Can Android do for wearables what Apple did for smartphones? (The Next Big Thing, Episode 8): Next Big Thing
Next Big Thing: Can Android do for wearables what Apple did for smartphones? (The Next Big Thing, Episode 8)14:49 /
Google makes a play to be the center of the wearable universe, cars that communicate to each other, and what beacons in your favorite store can do for you.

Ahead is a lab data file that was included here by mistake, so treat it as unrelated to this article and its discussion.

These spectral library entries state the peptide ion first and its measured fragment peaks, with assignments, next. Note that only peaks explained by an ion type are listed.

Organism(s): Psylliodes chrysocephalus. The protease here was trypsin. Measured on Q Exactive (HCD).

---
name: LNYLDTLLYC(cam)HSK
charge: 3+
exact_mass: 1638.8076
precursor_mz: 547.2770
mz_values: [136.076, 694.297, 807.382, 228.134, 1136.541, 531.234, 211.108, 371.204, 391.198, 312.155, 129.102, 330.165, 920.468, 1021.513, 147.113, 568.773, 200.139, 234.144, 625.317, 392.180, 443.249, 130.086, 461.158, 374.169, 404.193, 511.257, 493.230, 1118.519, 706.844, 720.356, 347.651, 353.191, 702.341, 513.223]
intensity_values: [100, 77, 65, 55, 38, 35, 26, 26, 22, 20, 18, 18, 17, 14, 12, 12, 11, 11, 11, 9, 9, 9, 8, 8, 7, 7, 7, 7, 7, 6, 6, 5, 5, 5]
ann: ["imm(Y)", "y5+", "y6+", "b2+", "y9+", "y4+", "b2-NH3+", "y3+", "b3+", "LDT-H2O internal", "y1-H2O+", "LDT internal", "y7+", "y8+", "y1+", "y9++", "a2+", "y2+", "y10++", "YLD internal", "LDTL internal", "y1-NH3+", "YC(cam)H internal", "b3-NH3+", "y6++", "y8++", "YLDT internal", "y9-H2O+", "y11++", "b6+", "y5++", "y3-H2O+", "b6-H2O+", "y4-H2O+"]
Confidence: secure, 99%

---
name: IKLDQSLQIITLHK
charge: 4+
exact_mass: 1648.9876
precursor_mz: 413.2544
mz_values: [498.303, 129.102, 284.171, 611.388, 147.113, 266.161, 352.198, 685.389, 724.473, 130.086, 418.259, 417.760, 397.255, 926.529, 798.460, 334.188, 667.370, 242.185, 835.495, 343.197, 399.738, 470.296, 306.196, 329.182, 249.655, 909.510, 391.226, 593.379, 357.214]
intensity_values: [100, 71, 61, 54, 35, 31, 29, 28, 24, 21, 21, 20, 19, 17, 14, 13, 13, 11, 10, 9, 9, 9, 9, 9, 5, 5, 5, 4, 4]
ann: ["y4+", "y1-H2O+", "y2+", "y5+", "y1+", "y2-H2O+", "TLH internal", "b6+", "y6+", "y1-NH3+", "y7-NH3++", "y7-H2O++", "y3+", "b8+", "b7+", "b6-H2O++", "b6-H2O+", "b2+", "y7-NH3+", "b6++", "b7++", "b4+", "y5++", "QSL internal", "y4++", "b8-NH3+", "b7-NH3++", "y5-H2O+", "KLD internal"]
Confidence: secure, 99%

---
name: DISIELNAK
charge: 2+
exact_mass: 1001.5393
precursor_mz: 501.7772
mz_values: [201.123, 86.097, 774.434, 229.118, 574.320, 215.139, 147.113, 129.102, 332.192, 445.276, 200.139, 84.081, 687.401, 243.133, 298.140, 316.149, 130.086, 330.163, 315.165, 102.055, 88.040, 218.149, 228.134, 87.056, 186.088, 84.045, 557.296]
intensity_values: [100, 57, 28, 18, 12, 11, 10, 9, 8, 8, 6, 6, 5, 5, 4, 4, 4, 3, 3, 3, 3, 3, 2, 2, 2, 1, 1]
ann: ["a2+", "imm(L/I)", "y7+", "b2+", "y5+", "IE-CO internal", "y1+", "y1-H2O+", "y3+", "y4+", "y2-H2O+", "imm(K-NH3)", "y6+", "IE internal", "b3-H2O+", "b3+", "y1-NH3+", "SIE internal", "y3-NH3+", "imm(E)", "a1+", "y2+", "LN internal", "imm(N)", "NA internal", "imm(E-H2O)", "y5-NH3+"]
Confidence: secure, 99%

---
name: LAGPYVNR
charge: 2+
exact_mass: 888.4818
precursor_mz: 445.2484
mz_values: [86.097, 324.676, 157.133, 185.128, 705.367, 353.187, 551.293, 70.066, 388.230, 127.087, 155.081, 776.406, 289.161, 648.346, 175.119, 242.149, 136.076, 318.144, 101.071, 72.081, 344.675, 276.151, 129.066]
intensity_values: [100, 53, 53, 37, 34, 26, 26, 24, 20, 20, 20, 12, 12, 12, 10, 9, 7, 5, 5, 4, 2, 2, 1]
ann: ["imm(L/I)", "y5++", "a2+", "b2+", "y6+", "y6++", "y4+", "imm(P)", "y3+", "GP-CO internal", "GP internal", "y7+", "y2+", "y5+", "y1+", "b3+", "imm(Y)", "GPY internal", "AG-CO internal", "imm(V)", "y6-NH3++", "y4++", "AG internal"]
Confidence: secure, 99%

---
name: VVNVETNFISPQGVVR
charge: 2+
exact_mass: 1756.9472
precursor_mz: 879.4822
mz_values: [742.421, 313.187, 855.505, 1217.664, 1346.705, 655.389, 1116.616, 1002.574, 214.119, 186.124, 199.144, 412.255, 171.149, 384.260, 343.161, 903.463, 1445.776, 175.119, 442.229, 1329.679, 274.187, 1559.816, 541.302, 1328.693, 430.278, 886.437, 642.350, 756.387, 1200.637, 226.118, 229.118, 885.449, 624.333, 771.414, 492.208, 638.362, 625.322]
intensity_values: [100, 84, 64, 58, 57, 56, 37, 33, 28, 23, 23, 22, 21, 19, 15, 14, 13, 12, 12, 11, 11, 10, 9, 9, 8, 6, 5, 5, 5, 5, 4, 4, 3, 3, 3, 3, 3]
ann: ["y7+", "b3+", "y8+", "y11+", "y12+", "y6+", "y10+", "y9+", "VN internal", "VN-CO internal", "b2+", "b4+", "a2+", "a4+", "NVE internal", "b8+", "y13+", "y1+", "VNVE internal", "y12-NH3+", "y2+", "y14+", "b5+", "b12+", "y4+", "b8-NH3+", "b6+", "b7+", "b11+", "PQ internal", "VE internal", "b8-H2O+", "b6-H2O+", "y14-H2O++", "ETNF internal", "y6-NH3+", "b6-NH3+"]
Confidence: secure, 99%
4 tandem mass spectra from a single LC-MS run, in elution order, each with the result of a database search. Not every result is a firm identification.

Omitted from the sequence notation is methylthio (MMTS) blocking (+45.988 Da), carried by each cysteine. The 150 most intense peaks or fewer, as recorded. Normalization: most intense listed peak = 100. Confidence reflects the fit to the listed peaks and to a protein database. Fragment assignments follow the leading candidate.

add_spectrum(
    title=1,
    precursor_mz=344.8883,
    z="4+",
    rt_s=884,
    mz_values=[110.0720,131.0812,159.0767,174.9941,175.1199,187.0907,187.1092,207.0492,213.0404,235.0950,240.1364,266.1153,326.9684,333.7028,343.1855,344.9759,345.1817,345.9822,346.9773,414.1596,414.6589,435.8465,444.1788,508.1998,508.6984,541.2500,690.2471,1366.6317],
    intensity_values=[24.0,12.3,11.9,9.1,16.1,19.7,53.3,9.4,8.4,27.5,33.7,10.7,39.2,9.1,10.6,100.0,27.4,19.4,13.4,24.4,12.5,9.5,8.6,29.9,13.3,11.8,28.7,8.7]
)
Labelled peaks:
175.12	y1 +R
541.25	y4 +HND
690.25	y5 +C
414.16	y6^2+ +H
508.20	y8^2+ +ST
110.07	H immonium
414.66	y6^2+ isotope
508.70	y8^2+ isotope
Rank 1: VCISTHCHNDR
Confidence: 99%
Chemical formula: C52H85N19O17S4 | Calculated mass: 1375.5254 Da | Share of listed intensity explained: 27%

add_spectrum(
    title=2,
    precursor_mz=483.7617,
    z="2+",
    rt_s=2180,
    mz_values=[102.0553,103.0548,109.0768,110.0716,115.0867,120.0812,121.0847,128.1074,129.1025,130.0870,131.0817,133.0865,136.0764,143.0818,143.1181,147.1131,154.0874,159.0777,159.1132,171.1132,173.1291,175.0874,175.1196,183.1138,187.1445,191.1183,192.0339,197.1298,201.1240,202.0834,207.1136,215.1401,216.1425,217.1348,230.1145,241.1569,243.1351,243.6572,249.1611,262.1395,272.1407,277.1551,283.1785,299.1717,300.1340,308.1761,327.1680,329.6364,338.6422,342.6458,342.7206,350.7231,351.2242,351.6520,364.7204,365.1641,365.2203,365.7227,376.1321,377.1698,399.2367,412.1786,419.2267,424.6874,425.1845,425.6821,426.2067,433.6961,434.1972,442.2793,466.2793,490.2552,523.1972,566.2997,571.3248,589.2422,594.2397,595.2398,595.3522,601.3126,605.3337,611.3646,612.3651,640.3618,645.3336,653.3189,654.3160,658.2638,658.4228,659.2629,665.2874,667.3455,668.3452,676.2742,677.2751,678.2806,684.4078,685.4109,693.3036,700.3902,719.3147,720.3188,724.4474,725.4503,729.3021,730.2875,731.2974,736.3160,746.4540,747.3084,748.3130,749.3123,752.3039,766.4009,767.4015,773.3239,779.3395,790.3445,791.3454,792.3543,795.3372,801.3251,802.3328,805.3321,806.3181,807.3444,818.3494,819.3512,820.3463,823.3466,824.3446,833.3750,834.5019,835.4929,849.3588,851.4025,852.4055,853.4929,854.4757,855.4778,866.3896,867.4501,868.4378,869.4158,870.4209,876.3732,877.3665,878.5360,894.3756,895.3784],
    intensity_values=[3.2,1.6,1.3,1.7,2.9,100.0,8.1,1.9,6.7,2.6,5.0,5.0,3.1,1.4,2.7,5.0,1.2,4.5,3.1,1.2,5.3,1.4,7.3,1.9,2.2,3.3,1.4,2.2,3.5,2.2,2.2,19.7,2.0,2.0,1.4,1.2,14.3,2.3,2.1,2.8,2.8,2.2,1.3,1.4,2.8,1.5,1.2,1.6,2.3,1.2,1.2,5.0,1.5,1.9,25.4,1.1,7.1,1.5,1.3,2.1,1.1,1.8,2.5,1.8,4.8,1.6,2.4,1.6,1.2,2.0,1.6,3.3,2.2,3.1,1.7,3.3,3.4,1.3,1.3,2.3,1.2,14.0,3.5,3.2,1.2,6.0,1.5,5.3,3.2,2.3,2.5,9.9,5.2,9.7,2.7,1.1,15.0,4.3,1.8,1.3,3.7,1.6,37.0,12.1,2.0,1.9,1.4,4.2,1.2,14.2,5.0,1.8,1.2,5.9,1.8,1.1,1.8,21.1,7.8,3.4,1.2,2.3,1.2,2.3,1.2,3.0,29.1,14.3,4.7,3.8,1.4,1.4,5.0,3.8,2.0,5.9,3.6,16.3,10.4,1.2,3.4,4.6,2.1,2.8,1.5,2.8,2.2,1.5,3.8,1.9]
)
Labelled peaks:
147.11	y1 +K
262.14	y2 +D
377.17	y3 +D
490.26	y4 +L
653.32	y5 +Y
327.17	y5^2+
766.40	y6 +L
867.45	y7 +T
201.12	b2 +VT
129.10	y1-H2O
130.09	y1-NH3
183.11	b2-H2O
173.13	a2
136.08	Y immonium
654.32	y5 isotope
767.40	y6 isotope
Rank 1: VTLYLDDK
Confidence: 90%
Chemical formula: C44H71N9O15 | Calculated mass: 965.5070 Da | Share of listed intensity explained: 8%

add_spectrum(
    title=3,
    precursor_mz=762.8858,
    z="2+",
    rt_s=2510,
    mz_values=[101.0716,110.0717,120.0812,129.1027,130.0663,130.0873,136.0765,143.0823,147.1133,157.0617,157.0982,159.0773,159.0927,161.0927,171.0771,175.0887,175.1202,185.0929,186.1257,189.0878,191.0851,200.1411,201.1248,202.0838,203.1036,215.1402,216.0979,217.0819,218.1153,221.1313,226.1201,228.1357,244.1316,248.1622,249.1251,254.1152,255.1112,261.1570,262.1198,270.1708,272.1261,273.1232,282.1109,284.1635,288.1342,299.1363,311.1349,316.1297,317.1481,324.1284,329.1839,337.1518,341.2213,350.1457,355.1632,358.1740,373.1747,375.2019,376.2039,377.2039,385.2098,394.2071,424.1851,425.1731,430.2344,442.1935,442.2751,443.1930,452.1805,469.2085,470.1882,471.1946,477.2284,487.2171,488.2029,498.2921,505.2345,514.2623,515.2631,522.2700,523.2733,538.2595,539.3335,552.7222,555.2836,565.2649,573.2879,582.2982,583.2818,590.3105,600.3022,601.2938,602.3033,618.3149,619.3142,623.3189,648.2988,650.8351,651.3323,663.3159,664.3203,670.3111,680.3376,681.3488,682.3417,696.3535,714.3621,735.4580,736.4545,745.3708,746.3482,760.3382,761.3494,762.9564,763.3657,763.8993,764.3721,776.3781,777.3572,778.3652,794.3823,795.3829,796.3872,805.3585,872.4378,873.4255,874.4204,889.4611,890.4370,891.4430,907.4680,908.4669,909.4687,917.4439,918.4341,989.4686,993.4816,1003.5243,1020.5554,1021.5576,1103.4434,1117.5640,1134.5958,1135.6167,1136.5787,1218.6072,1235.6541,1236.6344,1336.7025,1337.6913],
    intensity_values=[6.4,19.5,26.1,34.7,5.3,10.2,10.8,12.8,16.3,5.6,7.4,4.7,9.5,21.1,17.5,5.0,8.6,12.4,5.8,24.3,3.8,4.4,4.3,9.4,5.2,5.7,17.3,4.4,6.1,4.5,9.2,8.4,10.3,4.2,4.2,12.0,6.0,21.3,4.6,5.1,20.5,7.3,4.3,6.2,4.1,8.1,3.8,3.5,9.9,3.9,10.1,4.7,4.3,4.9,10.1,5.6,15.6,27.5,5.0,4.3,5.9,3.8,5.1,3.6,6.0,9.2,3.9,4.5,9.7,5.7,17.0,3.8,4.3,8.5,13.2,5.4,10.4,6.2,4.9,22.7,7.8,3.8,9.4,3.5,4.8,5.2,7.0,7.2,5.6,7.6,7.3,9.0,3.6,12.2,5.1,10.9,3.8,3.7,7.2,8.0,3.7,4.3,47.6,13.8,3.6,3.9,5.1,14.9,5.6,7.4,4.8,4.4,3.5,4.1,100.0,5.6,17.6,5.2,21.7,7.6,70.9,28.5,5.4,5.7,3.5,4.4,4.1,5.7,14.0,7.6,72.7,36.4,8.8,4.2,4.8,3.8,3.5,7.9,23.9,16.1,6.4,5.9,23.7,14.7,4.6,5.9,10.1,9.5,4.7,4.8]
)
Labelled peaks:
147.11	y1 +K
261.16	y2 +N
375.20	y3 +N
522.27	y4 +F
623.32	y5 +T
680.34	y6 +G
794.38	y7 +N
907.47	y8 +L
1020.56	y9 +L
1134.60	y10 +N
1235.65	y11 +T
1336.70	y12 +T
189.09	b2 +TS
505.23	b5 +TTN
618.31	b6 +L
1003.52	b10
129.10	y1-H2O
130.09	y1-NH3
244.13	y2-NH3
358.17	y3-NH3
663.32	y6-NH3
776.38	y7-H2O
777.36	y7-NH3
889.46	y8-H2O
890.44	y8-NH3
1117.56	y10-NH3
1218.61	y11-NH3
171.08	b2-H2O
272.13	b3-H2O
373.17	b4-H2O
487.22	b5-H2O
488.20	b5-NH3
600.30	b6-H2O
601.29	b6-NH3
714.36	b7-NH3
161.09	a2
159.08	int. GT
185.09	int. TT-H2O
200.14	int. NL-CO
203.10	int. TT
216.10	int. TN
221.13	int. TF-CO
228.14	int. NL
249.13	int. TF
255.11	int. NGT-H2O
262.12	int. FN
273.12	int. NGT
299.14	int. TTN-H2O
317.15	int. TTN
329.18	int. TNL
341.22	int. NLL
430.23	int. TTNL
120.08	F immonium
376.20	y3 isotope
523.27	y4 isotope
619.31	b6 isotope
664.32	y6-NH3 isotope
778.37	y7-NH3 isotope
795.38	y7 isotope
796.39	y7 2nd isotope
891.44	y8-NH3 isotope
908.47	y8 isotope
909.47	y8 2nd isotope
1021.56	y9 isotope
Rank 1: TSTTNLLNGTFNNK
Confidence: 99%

The next big thing is brought to you by is T-Mobile. Now covering 96% of Americans. Will Android do for wearables, what Apple did for smart phones? If cars will be talking soon, what are they going to say? And beacons, featured soon at a store near you. Let's get a look at the next big thing. I'm Brian Cooley, welcome to our search for the next big thing. Let's talk about a version of Android that you wear. We're right at the beginning in the miniaturization of technology. You're gonna talk to your wrist. How tall is Barack Obama? It's finally possible to make a powerful computer small enough to wear comfortably all day long. Google's androidwear is a compact version of that operating system, that really has to do three things. Run well on new devices like smart watches, get manufacturers to buy into that market,. They get consumers to do the same thing. And Google pretty much delivered on every rumor we predicted, and their full rollout of Android wear, with big time support coming out of the gate, with the LG G-Watch, and Samsung's Year Live. Just one more tap to pay, and the pizza's on it's way Pretty gorgeous. Stainless steel and leather banded watch. Here, your watch will also provide intelligent answers to spoken questions. He can even check his heart rate after a jog. Now Ambroid wear on it's own actually does very little. A smart watch running it like Samsung Gear or LGG watch. Has to first pair to a late model Android phone. No Windows phone, no iPhone support here. Once that pairing is done, your watch starts to get fed the content it needs for some very simple notifications and basic interactions like reminders of your next appointment or simple guidance to get somewhere, like your next appointment. Messages and easy ways to reply, weather forecasts coming up, payment confirmations, travel status updates. Now, these are just some basic early use cases. And, of course, an Android Wear's functionality is limited only to what developers can come up with, which isn't much of a limitation at all. But know that the mode here is to have very simple. Swipe and voice interactions between menus and information screen. There's no keyboard on that watch. Now the first watches out with Android were are the predictively nerdy Samsung gear live and LG G watch, more interesting is the pending Motorola 360. This is a watch with the round face and a very jewelry like look. Android Wear is able to map its display on interface to the actual round display, not just crudely crop it. That's important because many, like myself, believe that a key part of smart watch success on any platform is going to be the ability for watch designers to really spread out aesthetically and not be limited to square textile display. Another big step forward with Android Wear is a degree of agnosticism. In the past, most smart watches, short past I should point out. Only worked with their own family of phones. Early Samsung smart watches only worked with Samsung Galaxy phones and not even all of those. That's not a formula for success. Going forward, Android Wear will allow the watch to work with any Android phone running 4.3 of the operating system or newer but still no Windows phone, iPhone, or Blackberry coordination. It's early days, of course, for the smart watch, not to mention the Android Wear subset of them. That said. Here's my memo to the Android wear team as well as the manufacturers building on it. First make it smarter. Right now we feel the early Android wear watches are kind of giving scatter shot display information and content. It doesn't seem to map to my moment in the day as well as it could. Let's filter better. Make it indispensable. This is still very much a luxury market. Nobody can't live without an Android Wear smart watch. Let's find the really important use cases, so it goes beyond the novelty stage. We need to extend battery life. We all have enough devices right now that get plugged in every day. And look like jewelry. Once you get past that first million geeks and early adopters, nobody's gonna buy a smart watch that looks like they strapped a smart phone on their wrist. It is, of course, too soon to predict the growth curve for AndroidWear, let along the broader smart watch market, for a number of reasons. First of all, Apple hasn't even entered this space yet. Secondly, most consumers have no idea what we're talking about. Thirdly, the battle between fitness bands and smart watches has to be sorted out. And there is an awful lot of overlap there. But for now, at this moment, Android Wear seems to be the biggest bear in a small growing and rapidly changing woods. [MUSIC] I'm Brian Cooley, back in pursuit of the next big thing. Perhaps you've heard the recent buzz about so called talking cars. I just got a tour of a lab where automakers and government researchers team up to create new technologies that help cars communicate with the world around them and with each other. They can tell you if an oncoming vehicle is about to run a red light, or if a car is coming around a blind corner, or if a detour would help you save some time. And gas. This gives cars a 360 degree awareness of nearby vehicles. Common navigation systems are not precise enough. We needed a localization that can give us exact position on a centimeter basis. The system can also alert drivers to approaching emergency vehicles. If a crash is detected, emergency crews can be dispatched. Drivers can be diverted immediately to alternate routes. Each traffic light has to be correctly identified under all weather and lighting conditions. This car is stopped. The car two vehicles behind it can't tell because of traffic in the middle. But thanks to vehicle to vehicle communication, the driver in the back gets a warning to break even though he couldn't have seen it humanly. The technology's called DSRC. Dedicated Short Range Communications. It gives vehicles a new built in radio, if you will, that operates in the 5.9 GHz band and allows them to communicate to each other in a very specific way. To tell each other where they are, the direction they are heading and the speed they are going. It's largely focussed on preventing accidents. ABI Research for example, predicts that about 10% of new cars shipping will have DSRC by 2018. And that goes up to 70% by 2027. Some pretty good number. In the United States, as of February, 2014, the Department of Transportation announced that it will announce a pending date soon, by which all new cars must ship with DSRC radios enabled. The goal, 70 to 80% reduction in accidents. In Europe, it's even more ambitious. They're looking for a 100% accident free zone by 2050, thanks to DSRC. But specifically, how would these DSRC enabled talking cars get to those lofty goals. Well, let's consider some of the scenarios that have been tested at the University of Michigan's Safety Pilot program in Ann Arbor, Michigan. Intersections: cars at all four directions would signal their position and proceeding movement to each other to avoid collisions, t-bones, and right-of-way **** ups. Rear-end collisions. The DSRC equipped car in front of you would always tell your DSRC equipped car that it's stopping and how fast it is doing so. Passing. On coming cars would signal their direction and closing speed to your car. So you would always know when it's mathematically disastrous to try and pass. And then the crude white-knuckle guesses that human drivers make all the time. Pedestrians and bikes. DSRC radios could also be pocketable, or even integrated into future smartphones, to make pedestrians and bikes part of this crash avoidance scenario as well. Now all of the above can be manifested in two major ways. Active and passive technology. Active technology means the information from DSRC is sent to the car's computers, which control braking, acceleration, and even steering, to automatically avoid a collision. Passive of course merely gives the driver indications on the dash about what's about to happen that they want to avoid to alert them to do so. The nice thing about passive is it could conceivably be retrofitted to millions of cars already on the road. Now beyond the enormous accident reduction goal, there's another benefit to DSRC and that is increased deficiency of fuel consumption and roadway usage. Through several means, the first of which is to communicate traffic faves, and timing to cars, the DSRC information would tell the car how long the current traffic light color will be in effect, and when it will change, allowing the car to adjust its trajectory for best traffic flow, fuel usage and momentum conservation, and linking where our private cars would form on the freeway for example, little ad hoc road train. Following each other as little as maybe three feet, nose to tail, which makes vastly better usage of the existing road infrastructure we have and also could gain some nice aerodynamic benefits for the cars in that train. Now the hurdles. First, let me talk about the car industry here. So you know proprietary is part of the gain that needs to be overcome because DSRC is one of those things that will benefit most. By working out spectrum, bandwidth, and coding to be global and universal in markets around the world. Spectrum. DSRC in cars is in a bit of spectrum battle with another technology innovation called U-NII, where wireless carriers want to open up a lot more WiFi that they would use for smart phones to move their data traffic to. But it's also in that 5.9 gigahertz band. Automakers don't like the idea of sharing any wireless space with another service like that. They're afraid it's gonna lead to breakdowns in cars keeping themselves safe, they don't like the liability or the bad PR that could come from that. For their part, the wireless carriers say, look, we can learn to work with you, and make sure that our wireless traffic always yields to automotive traffic to make that top priority. The FCC is gonna have to decide that one infrastructure, many of DSRC's benefits, like traffic signal phase and timing, would require traffic signal and control center upgrades. By perennially broke municipalities. There's the fleet issue, DSRC is going to work best when virtually all cars have it. But we have a half a billion cars on the road in the EU and US already that don't have it. It will take decades or generations to turn them over. DSRC is often described as a moonshot and that's not overstating it. It would dramatically change the relationship between cars on the road. Toward the goal of safety as well as efficiency of road use and fuel consumption. And it would certainly do a much better job than almost all scenarios. Of the often bored, distracted, ill trained, or drunk vague ware, we know as the human driver. [MUSIC] Finally, making stores smart. Bluetooth beacon technology has been getting a lot of buzz. But the area that is at the center of the heat map is their usage in retail stores. The idea is fairly simple. A small device that runs on batteries would be installed on a wall, a counter top, or a ceiling of a retail store, and it could be many of them installed. They would in turn send out very short data strings to all the Bluetooth receivers around them, typically your smart phone. And all of this happens on a new technology called Bluetooth Low Energy or Bluetooth Smart. It's different than the Bluetooth you use right now, primarily because it uses very little energy and it doesn't require all that tedious pairing and connection. Now the short little messages that the bluetooth beacon sends out that your phone picks up instruct your phone to go to the web and pull down content that's related to where you are or what you're doing. It can be very focused on the immediate area where you're standing. Or it could be widened out to relate to the entire store. There's store proximity. Beacons could reach out to your phone on the sidewalk let's say. To urge you to come in to a store based on it's products, special offers or your past patronage. And there's the check-in stage. A beacon just inside the door could trigger a reward for you coming in to the store, tailored based on your customer history. And it could also tee up a pre-approved digital payment method for whatever you may buy. Then there's product information. As you scroll the store, the products in it would describe themselves on your phone screen, simply by you approaching them. That information can be powerfully personalized. Because remember, the content's being served up by robust existing web servers not that limited little Beacon. And finally, check out. No more having to look for a cashier or even an employee with a phone or tablet to check you out. You just leave the building. Remember, you already set up your payment back on Beacon stage two. So you're already approved. Nielson research suggests the smartphone have set the table for the beacon. 70% of smartphone shoppers use a store locator, 63% use their phone to check prices and product data in the store, 37% keep their shopping list on their smartphone, 34% pull up mobile coupons at checkout. And 23% have used mobile payment on their phone in some form or another. Now of course, before this gets any real traction, we've got to get through a few hurdles. Apps. What apps do you need installed for the beacon to work on your phone? Worse case would be an app for every store. Better case would be for every chain of stores. Ideal would be that the technology is built in at the operating system level and you need not install anything. But we're not there yet. Handsets, your phone needs to have Bluetooth low energy hardware built in. Now, iPhones have had it for a while with iOS 7 and future iOS 8 support. Android, Windows Phone, and Blackberry have been supporting it at the operating system for a while, but it's gonna be a while before it's ubiquitous on Android handsets. Not until 2018, will we get to, maybe, 90%. And finally, there's trust. There's a lot going here that might spook consumers. This idea of automatically being logged in when you enter a store. Having your personal preferences linked to your visit. Automatic payment already being authorized. That could spook as many consumers as it delights if it's not handled well. This is a good place for merchants to be just as sensitive and respectful as they are innovative. But I know this, every shopper I've encountered, would have a much better time in the store, if they could identify what they want, find it within the store's geography, and pay and get out of there with out any delay or friction. So Beacons have a definite possibility for next big thing status. Thanks for watching, really enjoyed having you along as we go in pursuit of what's coming next. Find our back episodes at cnet.com/nextbigthing. And email me your topic suggestions or things you're curious about at email@example.com. I'm Brian Cooley. I'll see you next time we go in pursuit of the future.